Joyce Rupp is one of my favorite spiritual authors; several of her books line my shelves. In her book Out of the Ordinary, she writes beautiful reflections about the seasons, from spring and summer to Advent and Lent. One exercise spoke to me this past November: A Personal Ritual for All Saints Day.
Sister Joyce describes it like this:
-Have near you a small container, such as a cup, bowl, basket, or small box, and at least 30 small pieces of paper. An index card cut into fours is a good size.
-Ask for divine guidance as you ponder saints who have drawn you to deeper faith, to a closer union with God. These might be people you have known personally, through scripture or history; they might be spiritual and theological authors, poets, or singers – anyone who has inspired you and stirred your desire to be faithful to the Christ-like goodness within you.
-As persons and names come to mind, take the small pieces of paper and write a name on each one. Place these names in the container.
-Keep the container of names any place where you will see them. Each day of November draw out one name. Remember the person whom the name signifies. Ask yourself: what does this person’s life teach me about the goodness of God and about how to live my life well? Write this quality on the back of the paper. After you have recognized this quality, place the name alongside the container.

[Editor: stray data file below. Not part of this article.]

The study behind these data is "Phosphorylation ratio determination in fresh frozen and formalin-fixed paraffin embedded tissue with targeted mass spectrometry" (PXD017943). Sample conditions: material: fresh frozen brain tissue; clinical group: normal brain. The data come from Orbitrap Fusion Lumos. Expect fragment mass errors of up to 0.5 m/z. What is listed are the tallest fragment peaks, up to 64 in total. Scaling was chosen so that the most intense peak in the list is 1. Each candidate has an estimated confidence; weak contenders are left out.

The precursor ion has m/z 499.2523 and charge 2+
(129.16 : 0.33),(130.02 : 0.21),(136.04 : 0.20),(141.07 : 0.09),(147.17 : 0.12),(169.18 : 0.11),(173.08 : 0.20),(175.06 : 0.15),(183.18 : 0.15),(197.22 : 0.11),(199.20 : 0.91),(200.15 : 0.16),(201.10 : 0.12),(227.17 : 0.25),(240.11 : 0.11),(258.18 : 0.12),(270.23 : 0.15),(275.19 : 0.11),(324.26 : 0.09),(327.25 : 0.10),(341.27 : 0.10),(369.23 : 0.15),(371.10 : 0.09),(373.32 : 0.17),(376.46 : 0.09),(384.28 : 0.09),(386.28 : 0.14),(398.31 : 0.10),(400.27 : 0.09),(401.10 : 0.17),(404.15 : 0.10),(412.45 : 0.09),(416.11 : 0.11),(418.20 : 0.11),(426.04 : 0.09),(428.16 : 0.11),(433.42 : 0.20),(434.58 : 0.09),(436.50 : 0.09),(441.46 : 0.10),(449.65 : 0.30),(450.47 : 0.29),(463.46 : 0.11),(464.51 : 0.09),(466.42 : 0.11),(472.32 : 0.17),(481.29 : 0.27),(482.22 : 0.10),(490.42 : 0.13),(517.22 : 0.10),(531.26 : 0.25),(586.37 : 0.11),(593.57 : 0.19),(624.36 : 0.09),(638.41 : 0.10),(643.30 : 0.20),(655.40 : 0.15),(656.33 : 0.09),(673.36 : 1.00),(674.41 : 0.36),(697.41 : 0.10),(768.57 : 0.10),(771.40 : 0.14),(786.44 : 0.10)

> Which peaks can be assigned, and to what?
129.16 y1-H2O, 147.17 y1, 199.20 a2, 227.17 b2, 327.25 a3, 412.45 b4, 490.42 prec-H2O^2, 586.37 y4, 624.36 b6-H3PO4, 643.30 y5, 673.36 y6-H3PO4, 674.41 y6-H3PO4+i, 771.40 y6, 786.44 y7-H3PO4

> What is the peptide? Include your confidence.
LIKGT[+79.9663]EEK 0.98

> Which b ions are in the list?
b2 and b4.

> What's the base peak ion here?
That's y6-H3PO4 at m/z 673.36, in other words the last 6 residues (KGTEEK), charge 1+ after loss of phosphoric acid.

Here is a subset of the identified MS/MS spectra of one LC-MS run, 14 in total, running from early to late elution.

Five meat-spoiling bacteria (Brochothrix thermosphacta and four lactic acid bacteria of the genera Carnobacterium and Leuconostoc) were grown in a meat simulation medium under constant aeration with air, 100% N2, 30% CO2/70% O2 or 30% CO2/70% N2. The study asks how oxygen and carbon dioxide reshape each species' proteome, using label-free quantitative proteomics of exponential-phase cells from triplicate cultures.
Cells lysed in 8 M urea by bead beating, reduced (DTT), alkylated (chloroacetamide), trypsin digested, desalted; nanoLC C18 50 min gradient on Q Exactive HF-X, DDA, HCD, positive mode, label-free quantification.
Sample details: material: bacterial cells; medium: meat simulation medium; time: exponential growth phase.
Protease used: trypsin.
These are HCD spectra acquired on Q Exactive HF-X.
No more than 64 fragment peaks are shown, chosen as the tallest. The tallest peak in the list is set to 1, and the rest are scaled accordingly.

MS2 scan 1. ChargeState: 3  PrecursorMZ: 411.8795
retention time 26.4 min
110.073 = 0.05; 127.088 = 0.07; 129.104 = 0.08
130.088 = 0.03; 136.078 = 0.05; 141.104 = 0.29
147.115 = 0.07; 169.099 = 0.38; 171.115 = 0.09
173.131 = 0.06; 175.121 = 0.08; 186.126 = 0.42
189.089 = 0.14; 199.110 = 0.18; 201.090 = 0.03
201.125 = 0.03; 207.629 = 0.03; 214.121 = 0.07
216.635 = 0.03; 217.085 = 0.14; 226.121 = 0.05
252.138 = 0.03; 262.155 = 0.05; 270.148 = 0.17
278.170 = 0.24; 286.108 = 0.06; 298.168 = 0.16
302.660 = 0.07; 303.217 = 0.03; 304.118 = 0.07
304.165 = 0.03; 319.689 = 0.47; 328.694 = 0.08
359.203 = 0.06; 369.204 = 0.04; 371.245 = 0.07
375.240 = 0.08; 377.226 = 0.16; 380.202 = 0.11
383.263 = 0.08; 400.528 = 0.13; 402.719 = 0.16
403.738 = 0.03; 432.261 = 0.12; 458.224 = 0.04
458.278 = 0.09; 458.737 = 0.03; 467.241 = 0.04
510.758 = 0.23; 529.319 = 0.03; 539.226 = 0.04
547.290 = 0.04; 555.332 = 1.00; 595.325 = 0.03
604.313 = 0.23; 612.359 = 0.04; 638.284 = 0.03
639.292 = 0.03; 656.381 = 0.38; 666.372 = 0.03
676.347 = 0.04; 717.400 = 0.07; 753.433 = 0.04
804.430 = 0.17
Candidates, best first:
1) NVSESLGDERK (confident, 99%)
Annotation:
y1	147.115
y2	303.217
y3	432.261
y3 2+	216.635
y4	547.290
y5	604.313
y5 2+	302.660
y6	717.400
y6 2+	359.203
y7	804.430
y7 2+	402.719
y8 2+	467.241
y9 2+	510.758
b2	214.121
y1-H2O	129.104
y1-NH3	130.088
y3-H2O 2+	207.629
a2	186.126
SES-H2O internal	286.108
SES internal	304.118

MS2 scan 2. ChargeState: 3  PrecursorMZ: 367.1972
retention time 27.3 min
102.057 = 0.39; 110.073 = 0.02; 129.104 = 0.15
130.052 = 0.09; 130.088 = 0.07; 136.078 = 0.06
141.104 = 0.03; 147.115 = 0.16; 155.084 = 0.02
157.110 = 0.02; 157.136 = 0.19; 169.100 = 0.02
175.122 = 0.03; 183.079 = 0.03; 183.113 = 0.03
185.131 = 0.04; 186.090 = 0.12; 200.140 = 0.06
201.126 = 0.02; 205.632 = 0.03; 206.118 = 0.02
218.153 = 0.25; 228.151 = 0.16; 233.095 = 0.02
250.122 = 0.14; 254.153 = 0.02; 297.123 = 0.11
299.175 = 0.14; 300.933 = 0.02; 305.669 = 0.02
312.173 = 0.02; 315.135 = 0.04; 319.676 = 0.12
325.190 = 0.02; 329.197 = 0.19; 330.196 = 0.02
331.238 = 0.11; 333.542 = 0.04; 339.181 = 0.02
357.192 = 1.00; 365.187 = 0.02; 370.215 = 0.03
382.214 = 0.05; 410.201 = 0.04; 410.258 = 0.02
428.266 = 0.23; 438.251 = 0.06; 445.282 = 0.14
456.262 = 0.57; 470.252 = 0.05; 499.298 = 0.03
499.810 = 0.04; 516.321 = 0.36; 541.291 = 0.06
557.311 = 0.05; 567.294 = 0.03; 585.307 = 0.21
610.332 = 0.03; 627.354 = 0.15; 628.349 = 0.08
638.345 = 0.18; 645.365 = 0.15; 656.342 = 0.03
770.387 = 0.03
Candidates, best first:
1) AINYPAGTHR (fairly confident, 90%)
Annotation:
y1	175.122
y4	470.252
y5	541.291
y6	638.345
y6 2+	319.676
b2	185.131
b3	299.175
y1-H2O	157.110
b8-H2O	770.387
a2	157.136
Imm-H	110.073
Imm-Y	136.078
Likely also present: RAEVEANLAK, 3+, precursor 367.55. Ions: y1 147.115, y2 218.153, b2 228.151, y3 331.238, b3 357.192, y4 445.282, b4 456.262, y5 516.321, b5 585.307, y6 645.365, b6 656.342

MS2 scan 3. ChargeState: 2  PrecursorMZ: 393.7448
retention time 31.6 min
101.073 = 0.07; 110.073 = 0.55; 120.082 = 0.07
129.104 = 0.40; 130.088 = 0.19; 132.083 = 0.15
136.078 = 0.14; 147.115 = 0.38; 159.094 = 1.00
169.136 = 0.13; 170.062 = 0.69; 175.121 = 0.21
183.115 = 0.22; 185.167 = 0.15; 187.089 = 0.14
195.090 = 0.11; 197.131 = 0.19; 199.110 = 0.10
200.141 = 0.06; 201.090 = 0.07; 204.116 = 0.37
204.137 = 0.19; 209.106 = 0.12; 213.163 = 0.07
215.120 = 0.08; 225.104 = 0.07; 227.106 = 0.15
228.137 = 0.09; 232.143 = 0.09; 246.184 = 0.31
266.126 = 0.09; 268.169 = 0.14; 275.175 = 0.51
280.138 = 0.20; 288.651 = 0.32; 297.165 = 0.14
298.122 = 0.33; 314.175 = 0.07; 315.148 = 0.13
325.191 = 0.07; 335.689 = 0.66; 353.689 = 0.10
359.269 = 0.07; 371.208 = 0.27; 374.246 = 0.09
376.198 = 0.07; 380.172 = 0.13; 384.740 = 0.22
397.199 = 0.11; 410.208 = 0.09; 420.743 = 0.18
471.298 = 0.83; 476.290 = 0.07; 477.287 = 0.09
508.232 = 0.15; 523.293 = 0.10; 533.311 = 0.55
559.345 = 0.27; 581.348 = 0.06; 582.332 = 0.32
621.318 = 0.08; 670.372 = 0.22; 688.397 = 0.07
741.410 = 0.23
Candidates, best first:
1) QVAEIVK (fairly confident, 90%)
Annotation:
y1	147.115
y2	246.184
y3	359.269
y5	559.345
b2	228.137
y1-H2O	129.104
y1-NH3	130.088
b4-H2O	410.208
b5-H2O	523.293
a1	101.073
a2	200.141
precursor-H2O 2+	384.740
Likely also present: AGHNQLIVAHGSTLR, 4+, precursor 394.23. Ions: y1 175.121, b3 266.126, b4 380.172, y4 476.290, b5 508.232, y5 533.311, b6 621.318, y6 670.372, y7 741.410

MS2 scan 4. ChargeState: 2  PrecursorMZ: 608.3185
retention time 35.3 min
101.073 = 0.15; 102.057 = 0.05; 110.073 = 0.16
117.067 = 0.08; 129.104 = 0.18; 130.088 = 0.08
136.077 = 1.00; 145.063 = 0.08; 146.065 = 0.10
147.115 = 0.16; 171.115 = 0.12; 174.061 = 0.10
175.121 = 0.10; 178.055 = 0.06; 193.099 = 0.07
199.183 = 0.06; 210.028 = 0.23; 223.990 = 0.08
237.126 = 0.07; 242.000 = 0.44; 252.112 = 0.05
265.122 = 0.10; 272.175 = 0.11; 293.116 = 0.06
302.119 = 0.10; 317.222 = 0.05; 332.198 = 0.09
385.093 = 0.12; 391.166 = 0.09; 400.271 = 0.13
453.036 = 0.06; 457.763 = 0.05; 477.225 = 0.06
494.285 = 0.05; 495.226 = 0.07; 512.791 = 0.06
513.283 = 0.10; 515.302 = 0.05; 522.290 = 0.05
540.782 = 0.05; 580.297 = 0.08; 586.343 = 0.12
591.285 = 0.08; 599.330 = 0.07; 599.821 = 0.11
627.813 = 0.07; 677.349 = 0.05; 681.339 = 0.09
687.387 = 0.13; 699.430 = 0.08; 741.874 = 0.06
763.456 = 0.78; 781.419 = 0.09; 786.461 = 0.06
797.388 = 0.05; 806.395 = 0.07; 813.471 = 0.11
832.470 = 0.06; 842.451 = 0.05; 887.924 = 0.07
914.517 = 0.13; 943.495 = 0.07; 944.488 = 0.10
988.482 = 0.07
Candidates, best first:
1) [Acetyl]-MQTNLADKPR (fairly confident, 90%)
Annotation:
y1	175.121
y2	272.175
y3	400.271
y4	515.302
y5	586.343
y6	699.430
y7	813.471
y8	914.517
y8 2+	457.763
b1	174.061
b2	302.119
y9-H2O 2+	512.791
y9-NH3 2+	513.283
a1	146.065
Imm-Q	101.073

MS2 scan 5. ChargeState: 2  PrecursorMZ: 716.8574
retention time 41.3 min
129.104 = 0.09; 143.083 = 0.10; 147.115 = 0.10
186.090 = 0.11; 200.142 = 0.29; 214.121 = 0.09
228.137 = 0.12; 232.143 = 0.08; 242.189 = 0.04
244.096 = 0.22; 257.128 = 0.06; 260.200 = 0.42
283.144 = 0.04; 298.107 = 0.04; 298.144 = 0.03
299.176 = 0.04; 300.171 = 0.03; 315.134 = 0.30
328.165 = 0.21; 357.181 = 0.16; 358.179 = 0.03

-Each day, try to live the quality of the saint whose name and life you pondered.
This was such a fruitful exercise, one that surprised me in many ways. Names of canonized saints made my list, like St Teresa of Avila, St John of the Cross, St John the Evangelist, St Paul. One surprise, though, was that the majority of my saints are people I’ve known (or still know) who have touched my life in profound ways. Like my mom. Or particular people who have been instruments of conversion for me. Or people who have been important in my life, who have died, like my dad, my Grandma Engle and Bill’s Grandma Rosie. Or individual, living witnesses with whom I interact regularly.
In doing this exercise, I found that the majority of my saints have, in some way, breathed the same air and walked the same path as me. There is much to be mined from this for me. I look forward to exploring this here.